Water Resources Research Act Program

Details for Project ID 2016MD336B

Assessing riparian hydrologic pathways as controls on forested buffer function in the Antietam Creek watershed, western Maryland

Institute: Maryland
Year Established: 2016 Start Date: 2016-04-01 End Date: 2017-03-31
Total Federal Funds: $34,957 Total Non-Federal Funds: $83,193

Principal Investigators: Keith Eshleman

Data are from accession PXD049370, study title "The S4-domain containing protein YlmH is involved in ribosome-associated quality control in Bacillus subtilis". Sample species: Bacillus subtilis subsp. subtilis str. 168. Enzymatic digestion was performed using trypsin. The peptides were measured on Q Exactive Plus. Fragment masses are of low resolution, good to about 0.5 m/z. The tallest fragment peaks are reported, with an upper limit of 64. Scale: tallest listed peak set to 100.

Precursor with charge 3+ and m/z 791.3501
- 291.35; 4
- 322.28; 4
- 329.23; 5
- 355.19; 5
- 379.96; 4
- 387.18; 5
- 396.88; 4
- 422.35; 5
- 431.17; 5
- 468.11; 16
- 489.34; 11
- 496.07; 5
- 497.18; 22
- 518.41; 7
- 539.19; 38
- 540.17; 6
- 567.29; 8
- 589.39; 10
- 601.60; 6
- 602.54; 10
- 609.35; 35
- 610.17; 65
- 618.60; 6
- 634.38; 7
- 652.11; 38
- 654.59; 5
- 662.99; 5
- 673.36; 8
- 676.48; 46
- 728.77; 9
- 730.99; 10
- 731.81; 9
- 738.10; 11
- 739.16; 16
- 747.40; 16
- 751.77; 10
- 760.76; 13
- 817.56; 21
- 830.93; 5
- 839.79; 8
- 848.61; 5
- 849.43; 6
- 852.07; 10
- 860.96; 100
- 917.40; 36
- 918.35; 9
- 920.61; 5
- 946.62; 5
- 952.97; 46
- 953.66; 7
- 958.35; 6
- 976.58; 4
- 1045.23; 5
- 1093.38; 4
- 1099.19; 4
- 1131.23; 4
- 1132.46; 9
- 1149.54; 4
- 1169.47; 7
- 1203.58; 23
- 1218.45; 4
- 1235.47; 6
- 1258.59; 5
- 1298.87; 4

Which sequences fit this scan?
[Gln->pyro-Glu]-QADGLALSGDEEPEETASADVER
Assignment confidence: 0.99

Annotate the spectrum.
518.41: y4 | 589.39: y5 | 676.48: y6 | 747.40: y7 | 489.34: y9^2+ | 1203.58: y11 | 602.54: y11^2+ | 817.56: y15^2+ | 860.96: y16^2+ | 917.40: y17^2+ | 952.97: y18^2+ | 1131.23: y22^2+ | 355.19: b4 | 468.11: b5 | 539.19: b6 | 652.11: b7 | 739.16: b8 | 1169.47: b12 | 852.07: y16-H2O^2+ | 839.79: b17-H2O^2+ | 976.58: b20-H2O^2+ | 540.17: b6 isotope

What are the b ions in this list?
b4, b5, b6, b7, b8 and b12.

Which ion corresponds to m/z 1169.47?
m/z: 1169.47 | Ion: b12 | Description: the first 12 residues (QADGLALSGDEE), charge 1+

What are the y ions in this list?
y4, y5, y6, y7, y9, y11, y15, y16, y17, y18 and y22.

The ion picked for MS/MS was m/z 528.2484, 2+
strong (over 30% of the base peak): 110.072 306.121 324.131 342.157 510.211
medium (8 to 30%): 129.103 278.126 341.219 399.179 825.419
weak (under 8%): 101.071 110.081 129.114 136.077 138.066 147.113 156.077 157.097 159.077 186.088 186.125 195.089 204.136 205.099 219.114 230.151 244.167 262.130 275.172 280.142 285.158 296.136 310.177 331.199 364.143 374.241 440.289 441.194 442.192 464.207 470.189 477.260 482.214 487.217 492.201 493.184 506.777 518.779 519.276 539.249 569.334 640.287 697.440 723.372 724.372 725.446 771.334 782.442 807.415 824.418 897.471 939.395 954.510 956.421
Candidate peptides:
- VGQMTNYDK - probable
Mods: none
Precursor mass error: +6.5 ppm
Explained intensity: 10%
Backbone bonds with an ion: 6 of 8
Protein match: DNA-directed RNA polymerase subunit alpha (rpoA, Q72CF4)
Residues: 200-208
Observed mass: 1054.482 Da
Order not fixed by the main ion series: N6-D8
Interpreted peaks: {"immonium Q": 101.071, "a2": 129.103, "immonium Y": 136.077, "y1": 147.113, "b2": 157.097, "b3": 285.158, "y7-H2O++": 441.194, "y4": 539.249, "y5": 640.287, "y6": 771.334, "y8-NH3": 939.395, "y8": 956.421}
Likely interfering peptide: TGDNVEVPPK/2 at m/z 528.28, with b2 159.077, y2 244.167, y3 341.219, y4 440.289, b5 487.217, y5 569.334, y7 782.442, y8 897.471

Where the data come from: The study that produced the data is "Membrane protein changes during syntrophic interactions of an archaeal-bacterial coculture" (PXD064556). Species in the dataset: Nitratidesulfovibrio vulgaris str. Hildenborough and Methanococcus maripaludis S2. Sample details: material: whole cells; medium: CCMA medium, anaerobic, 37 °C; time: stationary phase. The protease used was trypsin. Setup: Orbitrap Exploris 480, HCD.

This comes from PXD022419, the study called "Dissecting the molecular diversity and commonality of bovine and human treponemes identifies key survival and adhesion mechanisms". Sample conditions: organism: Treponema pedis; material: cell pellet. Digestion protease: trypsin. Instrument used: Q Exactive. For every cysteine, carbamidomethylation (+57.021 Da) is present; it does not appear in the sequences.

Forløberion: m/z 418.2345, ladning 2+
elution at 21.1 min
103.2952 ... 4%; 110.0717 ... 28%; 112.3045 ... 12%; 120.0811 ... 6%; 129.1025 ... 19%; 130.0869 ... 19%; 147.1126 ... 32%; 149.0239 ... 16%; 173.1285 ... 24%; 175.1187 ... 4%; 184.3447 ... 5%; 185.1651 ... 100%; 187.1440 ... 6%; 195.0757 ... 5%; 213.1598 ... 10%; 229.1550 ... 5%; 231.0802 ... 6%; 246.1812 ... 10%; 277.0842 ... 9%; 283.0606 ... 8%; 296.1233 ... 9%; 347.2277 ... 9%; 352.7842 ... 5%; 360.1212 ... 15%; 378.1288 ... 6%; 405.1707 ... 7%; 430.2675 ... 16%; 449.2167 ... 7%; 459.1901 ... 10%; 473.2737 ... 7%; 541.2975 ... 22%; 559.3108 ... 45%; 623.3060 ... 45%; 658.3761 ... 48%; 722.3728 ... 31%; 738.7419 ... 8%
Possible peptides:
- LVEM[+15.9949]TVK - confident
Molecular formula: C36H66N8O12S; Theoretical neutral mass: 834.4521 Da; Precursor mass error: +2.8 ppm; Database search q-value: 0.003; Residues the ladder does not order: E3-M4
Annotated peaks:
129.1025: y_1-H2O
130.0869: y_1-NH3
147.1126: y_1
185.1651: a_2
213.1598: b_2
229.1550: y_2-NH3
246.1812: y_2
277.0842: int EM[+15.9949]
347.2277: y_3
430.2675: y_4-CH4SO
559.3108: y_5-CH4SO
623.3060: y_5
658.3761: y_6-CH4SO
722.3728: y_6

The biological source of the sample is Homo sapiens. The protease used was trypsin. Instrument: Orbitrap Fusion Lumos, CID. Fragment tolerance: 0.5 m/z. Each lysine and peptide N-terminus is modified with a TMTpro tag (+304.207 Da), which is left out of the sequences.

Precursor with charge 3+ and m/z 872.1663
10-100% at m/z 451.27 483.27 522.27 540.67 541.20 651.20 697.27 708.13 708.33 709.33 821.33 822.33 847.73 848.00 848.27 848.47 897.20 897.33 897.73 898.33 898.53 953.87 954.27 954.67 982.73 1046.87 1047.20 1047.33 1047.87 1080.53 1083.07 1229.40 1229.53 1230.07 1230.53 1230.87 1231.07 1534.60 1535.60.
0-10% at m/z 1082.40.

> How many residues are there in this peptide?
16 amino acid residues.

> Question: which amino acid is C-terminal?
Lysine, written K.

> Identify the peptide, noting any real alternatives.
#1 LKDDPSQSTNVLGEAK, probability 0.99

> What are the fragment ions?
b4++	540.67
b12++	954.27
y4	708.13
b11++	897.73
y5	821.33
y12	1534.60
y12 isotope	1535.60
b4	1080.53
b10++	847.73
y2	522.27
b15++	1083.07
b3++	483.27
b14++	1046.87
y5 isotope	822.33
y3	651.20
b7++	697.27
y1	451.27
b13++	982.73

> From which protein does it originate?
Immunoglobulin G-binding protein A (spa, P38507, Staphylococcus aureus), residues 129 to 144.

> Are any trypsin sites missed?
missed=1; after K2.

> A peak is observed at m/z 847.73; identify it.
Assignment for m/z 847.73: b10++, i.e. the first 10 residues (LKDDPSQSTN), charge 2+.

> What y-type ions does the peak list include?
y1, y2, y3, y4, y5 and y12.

Abstract: The proposed project is a field-based assessment of groundwater-surface water interactions (and nutrient concentrations/loads associated with such interactions) under seasonal baseflow conditions across the Antietam Creek watershed in the R&V province of western Maryland; the study will be implemented at two spatial scales: the synoptic scale (or watershed-scale) and the local scale (or individual reach-scale). We will use synoptic-scale field data collected by the project to develop an explicit map illustrating the influence of groundwater-surface water interactions on nutrient loads across the entire Maryland portion of the basin; by overlaying the map onto a map of existing riparian forest buffer systems (RFBS), we will be able to assess the nutrient removal function of existing plantings (and natural forest buffers) under the specific sampling conditions associated with field data collection. Further, the map will provide useful information for prioritizing future planting by identifying reaches where nutrient removal function could be enhanced through creation of new RFBS. Finally, by instrumenting four specific reaches (all with RFBS, but along Antietam tributaries that span a range of modes of groundwater-surface water interaction—from “gaining” to “losing” reaches) we will be able to test whether our synoptic-scale map is predictive under a broader range of hydrologic conditions (e.g., stormflow conditions) and at the individual reach-scale. We hypothesize that only those RFBS planted along “gaining” reaches are effective with respect to nutrient retention, since the nutrient load associated with positive lateral groundwater discharge to gaining reaches “flows through” RFBS. Along “losing” streams where local groundwater is effectively recharged, nutrient retention by RFBS would presumably be no more effective than planting forests on other portions of a basin (e.g., upland hydrogeologic settings) where groundwater is usually locally recharged. The project builds on recent work in another western Maryland R&V watershed (Murleys Branch) near Flintstone, Maryland where a similar field study was conducted during the summer of 2015 to understand RFBS function. The Murleys Branch project, funded by a Summer Graduate Fellowship from MWRRC to Ms. Stephanie Siemek, included a synoptic-scale study of the entire watershed and a comparative local-scale study to assess groundwater-surface water interactions within two adjacent stream reaches (one with a RFBS and one without).